External Affairs

A Soap Opera Offers Glimpse Into Pakistani Army's Narrative on Balakot

"It is likely that the episode will shed light on the retaliatory attack by the Pakistan Air Force (PAF) after India’s Balakot airstrike,” said a report published on SAMAA TV's website.

New Delhi: A year after the Pakistani army captured Indian Air Force (IAF) wing commander Abhinandan Varthaman after it shot down his fighter plane on Pakistani soil, the incident has found a ‘surprise’ place in Ehd-e-Wafa – a 26-part highly popular series in the country, jointly produced by the Intelligence Services Public Relations (ISPR) wing of the Army, with the Karachi-based private channel Hum TV.

Though the last episode of the show that featured the character of wing commander Abhinandan Varthaman in custody and being interrogated by a Pakistan army major named Humayun Khan, was aired on Hum TV on March 15, the trailer of the concluding part – broadcast on the channel about three weeks prior to it – created considerable curiosity among the country’s TV viewers.

Soon after the two-minute teaser went on air, quite a few news stories emerged over the impending episode. A report published on the website of SAMAA TV on February 28 had said, it “doesn’t give away much but introduces two new characters in the drama, Major Humayun and Wing Commander Abhinandan. It is likely that the episode will shed light on the retaliatory attack by the Pakistan Air Force (PAF) after India’s Balakot airstrike.” Playing down the ‘surprise’ element, the show’s director Saifi Hassan told the TV channel that Abinandan’s character “and that scene in particular was always a part of the script.”

Popular actor Humayun Saeed featured only in the last episode as Major Khan. Hassan said the decision to feature him was taken much later. Abhinandan’s character’s attire is complete with his handlebar get-up.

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After the teaser was made public, the Express Tribune quoted a press note from Hum TV stating, “The grand finale of Ehd-e-Wafa will be screened in select cinemas nationwide from March 14, 2020” besides being aired on the entertainment channel on March 15. On March 20, it was uploaded on the YouTube channel of Hum TV.

Earlier this year, ARY Digital’s series Meray Paas Tum Ho started the trend of releasing the final episode of the popular TV dramas in Pakistani theatres. The theatres minted considerable profit from it, leading other players too to follow the trend for their popular series.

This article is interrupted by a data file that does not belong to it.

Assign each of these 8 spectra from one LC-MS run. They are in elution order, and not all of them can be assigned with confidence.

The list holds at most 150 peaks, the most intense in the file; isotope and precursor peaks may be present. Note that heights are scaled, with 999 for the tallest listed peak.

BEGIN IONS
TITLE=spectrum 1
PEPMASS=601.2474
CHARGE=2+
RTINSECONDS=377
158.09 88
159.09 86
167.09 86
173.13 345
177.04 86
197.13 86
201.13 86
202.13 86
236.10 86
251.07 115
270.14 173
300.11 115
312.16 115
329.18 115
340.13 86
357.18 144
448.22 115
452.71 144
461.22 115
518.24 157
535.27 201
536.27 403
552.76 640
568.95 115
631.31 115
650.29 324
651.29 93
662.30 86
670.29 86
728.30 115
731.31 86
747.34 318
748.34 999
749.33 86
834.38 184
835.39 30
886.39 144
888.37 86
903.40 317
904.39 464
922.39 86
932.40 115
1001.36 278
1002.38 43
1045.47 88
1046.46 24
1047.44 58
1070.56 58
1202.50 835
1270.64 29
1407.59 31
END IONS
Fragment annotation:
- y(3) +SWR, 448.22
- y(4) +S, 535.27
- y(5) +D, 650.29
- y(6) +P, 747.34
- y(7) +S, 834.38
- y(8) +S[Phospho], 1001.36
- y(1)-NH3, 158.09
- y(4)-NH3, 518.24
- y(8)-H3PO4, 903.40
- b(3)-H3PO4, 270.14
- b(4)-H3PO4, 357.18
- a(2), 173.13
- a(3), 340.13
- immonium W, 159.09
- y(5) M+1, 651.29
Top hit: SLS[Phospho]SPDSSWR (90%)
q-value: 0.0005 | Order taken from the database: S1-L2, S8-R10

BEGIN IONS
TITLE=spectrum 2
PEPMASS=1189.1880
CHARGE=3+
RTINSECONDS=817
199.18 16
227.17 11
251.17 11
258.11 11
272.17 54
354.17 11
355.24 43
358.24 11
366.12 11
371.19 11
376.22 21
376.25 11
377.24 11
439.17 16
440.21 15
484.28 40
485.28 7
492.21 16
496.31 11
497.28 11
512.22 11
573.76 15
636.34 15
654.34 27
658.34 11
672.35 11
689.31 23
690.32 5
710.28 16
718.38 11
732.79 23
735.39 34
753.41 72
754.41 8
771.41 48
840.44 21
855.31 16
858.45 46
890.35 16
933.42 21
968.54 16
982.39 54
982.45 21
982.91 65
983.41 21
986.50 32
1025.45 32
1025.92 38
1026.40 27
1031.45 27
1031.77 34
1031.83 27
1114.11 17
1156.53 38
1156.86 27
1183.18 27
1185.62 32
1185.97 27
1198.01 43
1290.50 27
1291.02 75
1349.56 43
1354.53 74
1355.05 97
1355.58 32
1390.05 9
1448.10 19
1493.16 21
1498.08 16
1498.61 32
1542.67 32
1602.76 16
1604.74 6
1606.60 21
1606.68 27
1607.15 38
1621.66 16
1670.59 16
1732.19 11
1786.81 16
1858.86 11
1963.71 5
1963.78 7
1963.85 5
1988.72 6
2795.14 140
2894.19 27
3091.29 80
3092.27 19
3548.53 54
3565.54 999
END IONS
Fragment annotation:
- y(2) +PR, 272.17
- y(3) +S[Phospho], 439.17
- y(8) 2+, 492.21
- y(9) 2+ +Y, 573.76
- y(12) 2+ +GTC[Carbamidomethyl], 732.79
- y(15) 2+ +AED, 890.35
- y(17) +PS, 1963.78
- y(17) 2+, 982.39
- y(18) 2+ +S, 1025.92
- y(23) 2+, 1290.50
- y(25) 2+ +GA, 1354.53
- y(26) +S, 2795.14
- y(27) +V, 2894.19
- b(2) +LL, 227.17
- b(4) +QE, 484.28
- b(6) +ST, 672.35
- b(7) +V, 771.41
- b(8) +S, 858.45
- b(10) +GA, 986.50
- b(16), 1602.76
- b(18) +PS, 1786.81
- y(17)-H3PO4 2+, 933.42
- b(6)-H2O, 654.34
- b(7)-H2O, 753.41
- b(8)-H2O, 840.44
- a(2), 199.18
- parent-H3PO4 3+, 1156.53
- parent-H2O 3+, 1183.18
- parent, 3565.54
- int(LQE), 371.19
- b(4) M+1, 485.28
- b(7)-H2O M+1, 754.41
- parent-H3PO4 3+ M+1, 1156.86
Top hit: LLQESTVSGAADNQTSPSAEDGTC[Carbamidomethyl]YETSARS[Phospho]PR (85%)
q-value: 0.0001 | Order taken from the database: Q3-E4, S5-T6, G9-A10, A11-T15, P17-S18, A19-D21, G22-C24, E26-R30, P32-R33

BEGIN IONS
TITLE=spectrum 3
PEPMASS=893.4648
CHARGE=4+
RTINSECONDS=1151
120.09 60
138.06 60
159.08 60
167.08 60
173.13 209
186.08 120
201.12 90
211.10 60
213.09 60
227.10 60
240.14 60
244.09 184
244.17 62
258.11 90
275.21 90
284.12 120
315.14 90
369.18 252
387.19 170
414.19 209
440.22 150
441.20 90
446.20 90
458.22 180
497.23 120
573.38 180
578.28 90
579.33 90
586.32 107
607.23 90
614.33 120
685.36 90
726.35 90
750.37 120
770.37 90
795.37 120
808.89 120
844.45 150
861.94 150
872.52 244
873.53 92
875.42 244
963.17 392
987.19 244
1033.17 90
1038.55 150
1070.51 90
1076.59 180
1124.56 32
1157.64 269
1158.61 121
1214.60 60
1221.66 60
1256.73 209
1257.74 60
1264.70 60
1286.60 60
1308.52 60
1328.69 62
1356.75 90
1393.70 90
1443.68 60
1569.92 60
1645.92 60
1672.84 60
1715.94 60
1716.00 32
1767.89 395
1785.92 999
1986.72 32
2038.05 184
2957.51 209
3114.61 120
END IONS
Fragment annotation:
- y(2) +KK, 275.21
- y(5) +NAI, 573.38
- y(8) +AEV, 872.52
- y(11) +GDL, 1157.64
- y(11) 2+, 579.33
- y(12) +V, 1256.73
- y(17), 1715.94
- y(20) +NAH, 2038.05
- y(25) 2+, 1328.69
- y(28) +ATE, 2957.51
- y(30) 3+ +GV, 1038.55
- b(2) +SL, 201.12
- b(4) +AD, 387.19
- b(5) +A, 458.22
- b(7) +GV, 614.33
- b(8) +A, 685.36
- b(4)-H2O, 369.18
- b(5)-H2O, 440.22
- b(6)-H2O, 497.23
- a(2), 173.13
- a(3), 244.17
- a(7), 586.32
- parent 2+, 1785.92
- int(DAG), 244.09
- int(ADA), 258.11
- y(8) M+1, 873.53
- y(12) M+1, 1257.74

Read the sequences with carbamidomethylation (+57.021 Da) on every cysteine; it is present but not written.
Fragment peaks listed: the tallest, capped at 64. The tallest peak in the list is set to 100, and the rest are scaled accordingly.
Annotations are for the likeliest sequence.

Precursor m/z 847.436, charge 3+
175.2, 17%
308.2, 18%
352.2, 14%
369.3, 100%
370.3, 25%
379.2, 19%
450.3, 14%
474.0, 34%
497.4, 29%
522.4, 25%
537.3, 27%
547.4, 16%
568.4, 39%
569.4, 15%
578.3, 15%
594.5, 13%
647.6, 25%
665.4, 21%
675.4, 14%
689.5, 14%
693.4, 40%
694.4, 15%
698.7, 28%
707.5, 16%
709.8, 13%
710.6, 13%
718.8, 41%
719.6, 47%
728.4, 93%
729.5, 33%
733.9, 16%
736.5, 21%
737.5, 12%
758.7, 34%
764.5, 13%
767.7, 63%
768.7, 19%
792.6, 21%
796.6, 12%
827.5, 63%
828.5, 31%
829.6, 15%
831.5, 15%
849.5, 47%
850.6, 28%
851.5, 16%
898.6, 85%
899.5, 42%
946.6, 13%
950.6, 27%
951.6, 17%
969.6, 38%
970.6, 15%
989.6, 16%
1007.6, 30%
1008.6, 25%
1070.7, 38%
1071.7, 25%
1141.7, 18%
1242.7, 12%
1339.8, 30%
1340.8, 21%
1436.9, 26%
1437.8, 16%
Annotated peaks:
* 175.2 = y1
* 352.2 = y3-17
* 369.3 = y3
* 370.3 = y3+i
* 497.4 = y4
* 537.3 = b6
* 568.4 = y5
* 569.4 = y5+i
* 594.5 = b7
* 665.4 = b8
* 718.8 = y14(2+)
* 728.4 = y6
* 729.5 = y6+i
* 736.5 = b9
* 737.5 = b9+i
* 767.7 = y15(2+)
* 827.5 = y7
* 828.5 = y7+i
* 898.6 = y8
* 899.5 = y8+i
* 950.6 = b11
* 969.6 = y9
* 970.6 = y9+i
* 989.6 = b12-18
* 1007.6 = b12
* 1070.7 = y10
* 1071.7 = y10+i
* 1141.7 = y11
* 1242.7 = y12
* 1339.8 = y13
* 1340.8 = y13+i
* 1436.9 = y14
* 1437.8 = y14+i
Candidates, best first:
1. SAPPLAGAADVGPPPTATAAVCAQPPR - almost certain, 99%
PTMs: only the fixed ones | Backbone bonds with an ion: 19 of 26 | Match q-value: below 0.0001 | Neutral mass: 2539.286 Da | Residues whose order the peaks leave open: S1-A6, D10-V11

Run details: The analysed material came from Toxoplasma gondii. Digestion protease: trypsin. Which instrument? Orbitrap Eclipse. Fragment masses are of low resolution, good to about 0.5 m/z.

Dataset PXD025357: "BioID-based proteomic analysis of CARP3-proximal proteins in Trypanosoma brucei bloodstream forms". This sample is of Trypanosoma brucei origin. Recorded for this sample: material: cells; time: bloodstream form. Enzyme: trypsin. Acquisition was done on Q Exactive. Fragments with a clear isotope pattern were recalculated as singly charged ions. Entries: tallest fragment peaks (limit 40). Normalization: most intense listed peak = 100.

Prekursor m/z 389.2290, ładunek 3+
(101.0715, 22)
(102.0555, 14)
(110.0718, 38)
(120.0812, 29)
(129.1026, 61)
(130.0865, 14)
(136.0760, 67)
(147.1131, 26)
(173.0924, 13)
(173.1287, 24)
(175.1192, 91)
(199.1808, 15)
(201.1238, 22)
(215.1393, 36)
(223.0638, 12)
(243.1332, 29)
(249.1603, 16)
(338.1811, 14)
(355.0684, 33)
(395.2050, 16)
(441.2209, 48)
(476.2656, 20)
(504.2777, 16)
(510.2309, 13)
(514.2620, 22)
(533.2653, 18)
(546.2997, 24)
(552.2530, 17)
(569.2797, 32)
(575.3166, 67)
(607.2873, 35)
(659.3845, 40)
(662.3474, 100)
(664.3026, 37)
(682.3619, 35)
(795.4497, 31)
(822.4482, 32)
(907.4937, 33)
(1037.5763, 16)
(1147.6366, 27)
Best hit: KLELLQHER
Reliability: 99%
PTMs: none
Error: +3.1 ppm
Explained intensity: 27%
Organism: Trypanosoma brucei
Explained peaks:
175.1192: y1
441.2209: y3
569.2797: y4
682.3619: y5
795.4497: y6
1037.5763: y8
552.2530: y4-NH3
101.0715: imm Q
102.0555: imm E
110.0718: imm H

Before the particular scene between Abhinandan Varthaman’s character and Khan opened, the major, briefing fellow officials on the mounting ‘tension’ by the ‘dushman’ (enemy) along the Line of Control (LOC), mentioned impending elections in India and that “once again, (the government of the day) would not fight it (the elections) on its performance but on its enmity with Pakistan.”

Also read: The Cost of Extreme Media Censorship – a View From Pakistan

“This time too, it will make an attempt to have dramas like Balakot and flop films like Pulwama. So be ready, several Abhinandans are going to come to our side.”

“We are ready with fantastic tea, sir,” joked an officer, referring to a cup a tea offered to wing commander Abhinandan after his capture, a video put out by Pakistan army last year, confirming that the pilot was in its custody.

Captain Khan is then seen replying, “No jokes about Abhinandan. He may get angry and come here once again.”

Notably, in that scene, the Pakistan army’s media outreach effort to utilise that episode to pose itself as a superior force than that of the ‘enemy’,  also emphasised that even though in the (real) video wing commander Abhinandan had said that he didn’t reveal anything to Pakistan Army, “Prior to it, he told us everything.”

The protagonist of the series, army captain Saad (played by Ahad Raza Mir), did pose the question: “What if Abhinandan returns? What do we do with him?”

“What we did with him, on February 27 (2019),” retorted Humayun Khan, referring to interrogation to squeeze out as much information possible from the captured about the ‘enemy’.

In the recreation of the interrogation scene of wing commander Abhinandan by the Pakistan army, Major Khan’s character asked the actor playing Abhinandan about the meaning of his name. On said, it meant ‘welcome, greetings’, he referred to the attack on him by people residing on the other side of Kashmir upon his landing and said, “Looks like quite a good welcome of you was done by our people”.

Apart from featuring the Abhinandan Varthaman episode, the ISPR sponsored TV show also offered a glimpse of the Pakistan government’s decision to open the Kartarpur Corridor for Sikh pilgrims from India, detention of Kulbhushan Jadhav, and raising “the Kashmir issue at the national and international level”. The episode featured a young politician being made the chairman of the ‘Kashmir committee’ by ‘the prime minister’ to carry it out.

Also read: Reading Between the Lines, from Pulwama to the Balakot Airstrike

The episode also tried sending a message to the public about the need to bring on board two other important segments – bureaucracy and media – aside from the Pakistan army and politicians, to help drum up mass support to tackle the ‘enemy’. A young bureaucrat is heard mouthing the line in the last episode, “Charo ek ek kone me khare ho jayenge and sambhal lenge sab kuch. (Four of us will stand on each corner and bring the situation under control.)

First aired on September 22, Ehd-e-Wafa, otherwise, was a tale of friendship between four youth as they traverse through the idealism of their early life in a boarding school to the harsh realities of the practical world.